Friday, 27 November 2015

Why Corbyn is wrong about Syria

I respect Jeremy Corbyn's principled argument against extending bombing into Syria. I don't agree with him, but I understand his position, and respect the sincerity with which he argues it. I think his stance is misguided, as with many of the other idealist positions he takes on muddy real-world problems.

Yes, Iraq descended into chaos because there was inadequate planning for how to "win the peace" and rebuild after 2003. Intervention using force in another country is regrettable and carries a heavy weight of responsibility. Looking at Syria today, it is many times more difficult than it was for Iraq a decade ago to foresee how to rebuild after the war, or even who will hold most of the territory (and hence the cards in any political settlement), once the Daesh Caliphate has been erased.

But erased it still must be. I do not view inability to foresee what happens next as a justification for doing nothing now. Unlike Iraq then, what is going on in Syria has already torn the country apart and put it in the hands of a great evil; IS makes terror plans from Raqqa that extend beyond the territory it holds to within our own borders; and the more we can do to disrupt its plans, and progress towards retaking its territory, the better.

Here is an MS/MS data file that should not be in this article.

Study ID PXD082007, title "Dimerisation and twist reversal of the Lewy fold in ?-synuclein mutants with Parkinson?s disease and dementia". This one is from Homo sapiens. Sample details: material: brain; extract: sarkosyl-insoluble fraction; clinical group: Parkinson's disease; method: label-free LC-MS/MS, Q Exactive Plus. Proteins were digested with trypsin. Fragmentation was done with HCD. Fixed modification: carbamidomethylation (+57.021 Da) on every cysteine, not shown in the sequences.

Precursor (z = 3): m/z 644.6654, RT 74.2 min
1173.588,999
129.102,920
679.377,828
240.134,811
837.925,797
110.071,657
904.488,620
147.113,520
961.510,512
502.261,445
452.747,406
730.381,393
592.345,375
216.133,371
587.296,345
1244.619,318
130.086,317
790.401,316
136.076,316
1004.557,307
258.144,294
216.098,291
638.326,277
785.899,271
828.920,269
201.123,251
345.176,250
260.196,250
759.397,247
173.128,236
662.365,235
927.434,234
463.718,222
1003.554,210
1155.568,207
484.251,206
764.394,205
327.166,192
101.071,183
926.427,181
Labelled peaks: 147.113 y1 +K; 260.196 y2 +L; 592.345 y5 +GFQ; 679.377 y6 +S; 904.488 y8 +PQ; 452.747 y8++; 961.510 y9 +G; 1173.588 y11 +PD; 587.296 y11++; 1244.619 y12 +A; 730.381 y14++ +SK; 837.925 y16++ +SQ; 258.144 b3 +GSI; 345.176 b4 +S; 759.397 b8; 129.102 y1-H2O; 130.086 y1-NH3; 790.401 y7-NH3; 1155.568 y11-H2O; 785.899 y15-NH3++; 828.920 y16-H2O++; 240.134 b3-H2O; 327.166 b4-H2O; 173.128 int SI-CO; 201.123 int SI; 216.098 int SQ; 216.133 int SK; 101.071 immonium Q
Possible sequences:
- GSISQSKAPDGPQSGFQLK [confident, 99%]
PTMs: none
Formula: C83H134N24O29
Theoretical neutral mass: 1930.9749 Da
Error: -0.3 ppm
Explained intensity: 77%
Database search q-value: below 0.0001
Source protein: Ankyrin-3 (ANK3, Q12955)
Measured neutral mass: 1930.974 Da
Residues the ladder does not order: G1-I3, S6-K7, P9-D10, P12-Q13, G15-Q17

Of course it matters whether that is by Assad's Russian-backed government troops, Kurdish Peshmerga, US-armed Free Syria Army forces, or Iranian-backed forces. Nobody has forgotten that Assad used chemical weapons and barrel bombs to try to win his civil war. But every one of those myriad groups, even Assad's men, represents a better option than the IS Caliphate.

If politics is the art of the possible, then the same must be said of international relations. Foreign policy is often about choosing the lesser of many evils. It should always have a core of ideals and values, but its application is also hostage to pragmatism. I don't think Corbyn's idealism provides the necessary flexibility for that.

For example, I'm all for raising a debate on whether we should scale down our alliance and cooperation with Saudi Arabia's oppressive regime, perhaps going as far as sanctions and dropping lucrative defence deals that create jobs and wealth in the UK. To prop up their corrupt monarchy the Saudis have done much to encourage extremism.